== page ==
"Just because something doesn't do what you planned it to do doesn't mean it's useless." ~Thomas A. Edison
"If everyone has to think outside the box, maybe it is the box that needs fixing." ~Malcolm Gladwell
We are all naturally attracted to the latest shiny toy that is out in the marketplace. We learned it watching commercials as kids and we’ve brought it along with us into adulthood with big screen TVs, the latest fashion, and “fad” diets. This behavior has a tendency to also bleed over into our management decisions in the way of “knee-jerk” decisions, reorganizations, policy changes, etc. While a new solution to an existing problem may be the answer, it is important that you ensure that you have learned as much as you can from the existing solution before making the switch. Do we really understand the process and why it isn’t working? Are we clear on our goals for it? Is there the possibility of working with the current process to accomplish what we need?
I’m not looking to slow innovation, but I think that sometimes we move too quickly and end up losing productivity and efficiency along the way. To use an analogy, there’s no need to buy a new car if all you needed to do is to change the battery in your current car. In that spirit I recommend you check on a few things before scrapping the old process for a new one:
Take a look at each of the step – Be clear on where the breakdown is occurring and needed improvement needs to happen. Similar to the car analogy above, when you take the process apart, you may see a glaring issue that needs to be addressed that makes the whole process more effective. This can mean a simple change or a complete overhaul into a new process, but you won’t be able to confidently move forward without this step.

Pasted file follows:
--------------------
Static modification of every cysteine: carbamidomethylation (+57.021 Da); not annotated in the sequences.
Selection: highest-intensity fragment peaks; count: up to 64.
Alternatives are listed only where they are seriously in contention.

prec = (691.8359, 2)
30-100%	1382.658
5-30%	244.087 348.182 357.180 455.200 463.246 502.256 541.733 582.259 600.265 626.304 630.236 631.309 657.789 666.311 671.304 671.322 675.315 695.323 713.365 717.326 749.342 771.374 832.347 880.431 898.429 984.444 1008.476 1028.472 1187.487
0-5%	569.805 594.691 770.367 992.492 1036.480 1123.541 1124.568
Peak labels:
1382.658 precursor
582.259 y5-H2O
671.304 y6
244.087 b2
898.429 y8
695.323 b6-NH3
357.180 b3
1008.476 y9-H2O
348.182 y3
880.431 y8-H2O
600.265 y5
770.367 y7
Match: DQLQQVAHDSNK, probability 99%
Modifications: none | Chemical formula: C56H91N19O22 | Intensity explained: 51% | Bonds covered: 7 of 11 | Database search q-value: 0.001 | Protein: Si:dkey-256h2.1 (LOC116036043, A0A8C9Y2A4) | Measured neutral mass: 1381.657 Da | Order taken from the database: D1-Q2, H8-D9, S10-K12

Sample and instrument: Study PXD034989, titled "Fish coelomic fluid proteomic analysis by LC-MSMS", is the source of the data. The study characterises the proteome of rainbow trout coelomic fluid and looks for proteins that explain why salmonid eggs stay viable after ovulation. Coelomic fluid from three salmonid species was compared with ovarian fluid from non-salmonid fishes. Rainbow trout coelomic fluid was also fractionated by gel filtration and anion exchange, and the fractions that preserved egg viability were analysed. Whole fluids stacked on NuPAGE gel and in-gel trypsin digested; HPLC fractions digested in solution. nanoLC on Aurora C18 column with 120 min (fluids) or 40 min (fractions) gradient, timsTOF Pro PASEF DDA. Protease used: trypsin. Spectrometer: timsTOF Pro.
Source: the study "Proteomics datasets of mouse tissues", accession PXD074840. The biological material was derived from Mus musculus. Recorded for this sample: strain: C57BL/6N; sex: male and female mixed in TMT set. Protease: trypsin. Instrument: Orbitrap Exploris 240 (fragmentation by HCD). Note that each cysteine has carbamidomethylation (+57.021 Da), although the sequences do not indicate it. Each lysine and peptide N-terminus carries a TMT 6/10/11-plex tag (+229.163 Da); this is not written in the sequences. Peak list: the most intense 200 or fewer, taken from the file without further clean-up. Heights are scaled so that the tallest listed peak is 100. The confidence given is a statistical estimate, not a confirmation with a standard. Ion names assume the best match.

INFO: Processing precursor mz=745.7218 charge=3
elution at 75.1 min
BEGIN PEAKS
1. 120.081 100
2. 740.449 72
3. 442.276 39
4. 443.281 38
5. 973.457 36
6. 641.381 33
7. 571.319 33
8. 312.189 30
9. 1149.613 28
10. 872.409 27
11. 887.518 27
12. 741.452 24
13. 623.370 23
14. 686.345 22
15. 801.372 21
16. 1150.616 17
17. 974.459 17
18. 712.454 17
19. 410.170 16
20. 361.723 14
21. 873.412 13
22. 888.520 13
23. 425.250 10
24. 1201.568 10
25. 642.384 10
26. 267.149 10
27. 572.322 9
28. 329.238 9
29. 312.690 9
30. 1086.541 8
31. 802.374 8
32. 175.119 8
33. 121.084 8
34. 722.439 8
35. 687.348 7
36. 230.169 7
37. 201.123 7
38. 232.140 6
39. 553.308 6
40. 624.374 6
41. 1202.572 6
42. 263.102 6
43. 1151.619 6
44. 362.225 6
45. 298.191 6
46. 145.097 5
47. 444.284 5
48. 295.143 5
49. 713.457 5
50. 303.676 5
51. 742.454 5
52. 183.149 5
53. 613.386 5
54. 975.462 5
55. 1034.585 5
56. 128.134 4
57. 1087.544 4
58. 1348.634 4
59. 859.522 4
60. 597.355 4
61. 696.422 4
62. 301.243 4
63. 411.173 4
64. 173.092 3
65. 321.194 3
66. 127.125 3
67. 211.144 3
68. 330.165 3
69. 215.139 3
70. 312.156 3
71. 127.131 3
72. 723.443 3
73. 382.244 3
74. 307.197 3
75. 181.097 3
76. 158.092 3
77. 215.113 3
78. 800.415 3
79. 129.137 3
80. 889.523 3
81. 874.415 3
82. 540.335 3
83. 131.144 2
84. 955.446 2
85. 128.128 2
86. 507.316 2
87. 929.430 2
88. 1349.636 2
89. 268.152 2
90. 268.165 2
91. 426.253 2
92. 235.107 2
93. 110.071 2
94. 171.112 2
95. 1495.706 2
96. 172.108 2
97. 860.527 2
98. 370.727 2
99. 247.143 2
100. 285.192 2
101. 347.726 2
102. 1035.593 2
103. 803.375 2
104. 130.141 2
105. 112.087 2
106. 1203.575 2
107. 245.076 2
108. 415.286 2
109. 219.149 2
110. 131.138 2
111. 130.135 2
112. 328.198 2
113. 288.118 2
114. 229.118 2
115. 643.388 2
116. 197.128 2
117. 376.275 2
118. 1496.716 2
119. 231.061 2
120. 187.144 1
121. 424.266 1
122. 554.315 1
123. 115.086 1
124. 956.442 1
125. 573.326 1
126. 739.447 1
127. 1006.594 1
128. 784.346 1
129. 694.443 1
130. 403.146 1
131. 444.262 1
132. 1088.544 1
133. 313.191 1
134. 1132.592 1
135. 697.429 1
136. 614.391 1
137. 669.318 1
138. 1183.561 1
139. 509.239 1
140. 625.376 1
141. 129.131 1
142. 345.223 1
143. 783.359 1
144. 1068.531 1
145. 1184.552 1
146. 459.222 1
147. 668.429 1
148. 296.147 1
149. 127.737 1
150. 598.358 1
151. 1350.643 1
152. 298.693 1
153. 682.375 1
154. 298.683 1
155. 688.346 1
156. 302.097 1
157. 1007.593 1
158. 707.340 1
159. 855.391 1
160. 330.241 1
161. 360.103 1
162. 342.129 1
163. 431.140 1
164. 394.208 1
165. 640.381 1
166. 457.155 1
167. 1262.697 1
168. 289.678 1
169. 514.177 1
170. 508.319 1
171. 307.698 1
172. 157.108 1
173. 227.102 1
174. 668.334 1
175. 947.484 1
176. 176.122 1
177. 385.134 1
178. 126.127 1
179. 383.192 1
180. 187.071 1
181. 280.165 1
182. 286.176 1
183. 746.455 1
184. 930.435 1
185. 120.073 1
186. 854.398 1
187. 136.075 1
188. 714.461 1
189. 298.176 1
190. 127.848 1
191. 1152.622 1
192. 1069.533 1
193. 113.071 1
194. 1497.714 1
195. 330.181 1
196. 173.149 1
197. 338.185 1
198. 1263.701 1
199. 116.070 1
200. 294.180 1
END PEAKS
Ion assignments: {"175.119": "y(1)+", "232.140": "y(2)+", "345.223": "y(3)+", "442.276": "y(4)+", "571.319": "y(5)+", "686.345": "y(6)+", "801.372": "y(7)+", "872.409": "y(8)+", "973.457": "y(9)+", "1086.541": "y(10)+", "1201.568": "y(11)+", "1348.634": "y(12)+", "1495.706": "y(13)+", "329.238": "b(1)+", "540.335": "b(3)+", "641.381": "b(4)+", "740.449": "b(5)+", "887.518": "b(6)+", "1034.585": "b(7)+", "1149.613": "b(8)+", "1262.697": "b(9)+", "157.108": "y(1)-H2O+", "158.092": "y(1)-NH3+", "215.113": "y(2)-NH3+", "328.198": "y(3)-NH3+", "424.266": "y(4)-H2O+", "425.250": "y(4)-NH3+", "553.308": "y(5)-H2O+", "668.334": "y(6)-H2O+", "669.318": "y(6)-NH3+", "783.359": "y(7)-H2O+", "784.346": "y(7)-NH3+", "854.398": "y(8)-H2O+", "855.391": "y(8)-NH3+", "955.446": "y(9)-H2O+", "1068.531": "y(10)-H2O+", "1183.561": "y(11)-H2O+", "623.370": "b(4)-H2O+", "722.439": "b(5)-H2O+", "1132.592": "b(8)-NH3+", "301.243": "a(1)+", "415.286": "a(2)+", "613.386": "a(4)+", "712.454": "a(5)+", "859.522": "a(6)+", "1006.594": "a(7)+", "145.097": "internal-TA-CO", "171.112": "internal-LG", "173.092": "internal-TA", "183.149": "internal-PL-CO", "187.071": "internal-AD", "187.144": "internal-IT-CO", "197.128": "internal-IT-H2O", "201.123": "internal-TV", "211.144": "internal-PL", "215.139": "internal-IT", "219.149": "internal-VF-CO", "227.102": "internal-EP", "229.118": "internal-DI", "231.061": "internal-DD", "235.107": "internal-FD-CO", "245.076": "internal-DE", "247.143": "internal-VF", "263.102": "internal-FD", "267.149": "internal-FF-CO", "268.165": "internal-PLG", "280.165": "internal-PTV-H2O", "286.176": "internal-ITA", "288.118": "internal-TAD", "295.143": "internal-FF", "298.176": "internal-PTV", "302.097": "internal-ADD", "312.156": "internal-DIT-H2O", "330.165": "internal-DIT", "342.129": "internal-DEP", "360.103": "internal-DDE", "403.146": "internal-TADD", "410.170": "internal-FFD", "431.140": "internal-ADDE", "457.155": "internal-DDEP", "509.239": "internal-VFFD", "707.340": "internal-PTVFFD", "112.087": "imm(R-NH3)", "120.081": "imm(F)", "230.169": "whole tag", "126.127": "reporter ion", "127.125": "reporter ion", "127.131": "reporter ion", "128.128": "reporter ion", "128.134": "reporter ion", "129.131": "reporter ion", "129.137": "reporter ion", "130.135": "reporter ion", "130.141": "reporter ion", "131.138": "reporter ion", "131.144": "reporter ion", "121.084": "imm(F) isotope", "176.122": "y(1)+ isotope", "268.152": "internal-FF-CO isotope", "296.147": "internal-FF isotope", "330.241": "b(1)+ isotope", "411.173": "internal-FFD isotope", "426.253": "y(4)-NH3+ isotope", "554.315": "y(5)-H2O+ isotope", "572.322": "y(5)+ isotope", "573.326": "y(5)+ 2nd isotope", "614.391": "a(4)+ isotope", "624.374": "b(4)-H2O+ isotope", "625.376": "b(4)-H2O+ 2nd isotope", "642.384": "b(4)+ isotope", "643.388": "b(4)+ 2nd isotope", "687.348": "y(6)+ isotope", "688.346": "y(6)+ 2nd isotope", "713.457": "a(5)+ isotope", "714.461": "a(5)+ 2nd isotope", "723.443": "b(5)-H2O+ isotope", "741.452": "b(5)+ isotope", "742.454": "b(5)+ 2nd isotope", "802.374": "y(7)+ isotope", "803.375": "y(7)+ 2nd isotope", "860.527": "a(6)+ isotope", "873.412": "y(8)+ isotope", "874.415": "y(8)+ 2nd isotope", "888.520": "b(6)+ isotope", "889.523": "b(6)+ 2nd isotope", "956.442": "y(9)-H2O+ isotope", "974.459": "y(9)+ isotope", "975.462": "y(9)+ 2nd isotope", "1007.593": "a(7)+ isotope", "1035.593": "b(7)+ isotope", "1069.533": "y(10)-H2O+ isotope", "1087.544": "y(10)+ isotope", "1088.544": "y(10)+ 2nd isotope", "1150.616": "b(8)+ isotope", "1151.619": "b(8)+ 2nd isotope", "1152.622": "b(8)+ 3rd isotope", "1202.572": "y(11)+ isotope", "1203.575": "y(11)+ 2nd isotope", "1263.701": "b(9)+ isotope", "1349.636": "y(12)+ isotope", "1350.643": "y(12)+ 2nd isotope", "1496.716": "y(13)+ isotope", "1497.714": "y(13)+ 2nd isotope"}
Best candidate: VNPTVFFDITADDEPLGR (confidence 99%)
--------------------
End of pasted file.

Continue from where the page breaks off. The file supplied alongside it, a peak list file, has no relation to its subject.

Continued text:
What can be learned prior to the change – Experience and wisdom comes most regularly through learning from the mistakes we made in the past. What lessons can be learned from the old process? Those lessons aren’t always obvious, so it is a good exercise to go looking for them before you move on. And in some cases, that forced learning yields something that can make the existing process work.
Look at the implementation cost – One of the things that so many leaders miss is the cost of implementing a new strategy. Training cost, material cost, and the cost of lost productivity while the team is learning something new can completely eliminate the benefit that was to be gained while incurring the risk that it might not work out. Change comes at a cost, make sure you know the cost so you can make an informed decision on the anticipated return.
Memorialize where you are at – So when you decide that you want to make the change to the new, shiny, and innovative process, make sure you have put together metrics showing where you are at from a productivity standpoint in the current process. These numbers can really help when justifying the change at a later date, or in the worst case scenario can show why you need to switch back to the old process if the new one doesn’t reap the results you were looking for.
Remember to keep things as simple as possible. Many of us love to complicate things, almost as a mental exercise, and this goes for innovation in your organization as well. While I am a firm believer that “if it ain’t broke, don’t fix it” is recipe for your organization being left behind in the competitive landscape, it doesn’t mean you shouldn’t be mindful and analytical in how you move forward.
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